The newspaper business has struggled for most of the 21st century as the rise of digital media has cut deeply into the revenue once generated by print advertising and newsstand sales. At the same time, Facebook and Google have grabbed a huge chunk of digital ad revenue, effectively blocking the industry from one of its traditional sources of cash.
Roughly a quarter of the newspapers in the United States, most of them weeklies, were shut down between 2004 and 2019, while about 50 percent of newspaper jobs were eliminated. Hedge funds, however, see newspapers as a potential bargain. With a strict management style that often means job cuts and shrunken coverage of local news, they have been able to squeeze them for profit.
In the process, they have often angered their employees. Journalists at The Denver Post, a daily controlled by an Alden media company, mutinied in 2018 by publishing a special section of opinion essays that blasted the hedge fund, likening its executives to “vulture capitalists.” Earlier, Alden ordered The Post to slash 30 jobs from a newsroom that was down to 100 editorial employees, having already lost a significant number of journalists to layoffs and buyouts since the firm took control in 2010.
Penny Abernathy, a former New York Times and Wall Street Journal executive who studies the economics of local media at the University of North Carolina’s journalism school, said Alden’s track record did not bode well for Tribune Publishing newspapers that may fall under its control.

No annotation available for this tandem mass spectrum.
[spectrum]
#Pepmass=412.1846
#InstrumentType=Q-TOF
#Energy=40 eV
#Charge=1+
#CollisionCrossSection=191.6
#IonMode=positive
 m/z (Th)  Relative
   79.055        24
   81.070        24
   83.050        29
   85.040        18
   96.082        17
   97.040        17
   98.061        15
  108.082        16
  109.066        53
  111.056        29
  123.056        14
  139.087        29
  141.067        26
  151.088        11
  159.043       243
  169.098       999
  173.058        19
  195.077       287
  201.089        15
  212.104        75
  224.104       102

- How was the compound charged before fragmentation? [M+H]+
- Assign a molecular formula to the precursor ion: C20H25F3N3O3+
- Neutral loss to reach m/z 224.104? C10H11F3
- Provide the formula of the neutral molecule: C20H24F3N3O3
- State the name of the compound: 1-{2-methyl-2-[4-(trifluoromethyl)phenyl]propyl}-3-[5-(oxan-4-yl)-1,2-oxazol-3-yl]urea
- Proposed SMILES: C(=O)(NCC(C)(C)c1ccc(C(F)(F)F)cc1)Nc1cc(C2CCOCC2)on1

“Based on the model Alden has used so far, this is contraction of the industry without a significant investment for the future of newspapers,” she said. “One of the problems with these large chains is they’re disconnected, journalistically and economically, from the communities those newspapers serve.”
Some journalists who work for Tribune Publishing papers — which also include The Orlando Sentinel and The Hartford Courant — have tried to persuade wealthy benefactors to step in before the hedge fund was able to gain more shares. Last year, two Chicago Tribune reporters sent letters to Chicago luminaries urging them to buy the paper.
In an interview on Tuesday, Gregory Pratt, the president of the Chicago Tribune’s union and a City Hall reporter, did not seem sanguine about the deal. “This is very bad,” he said. “Not good news. Alden is the worst in the news business, and that is saying something, considering the variety of bad actors out there.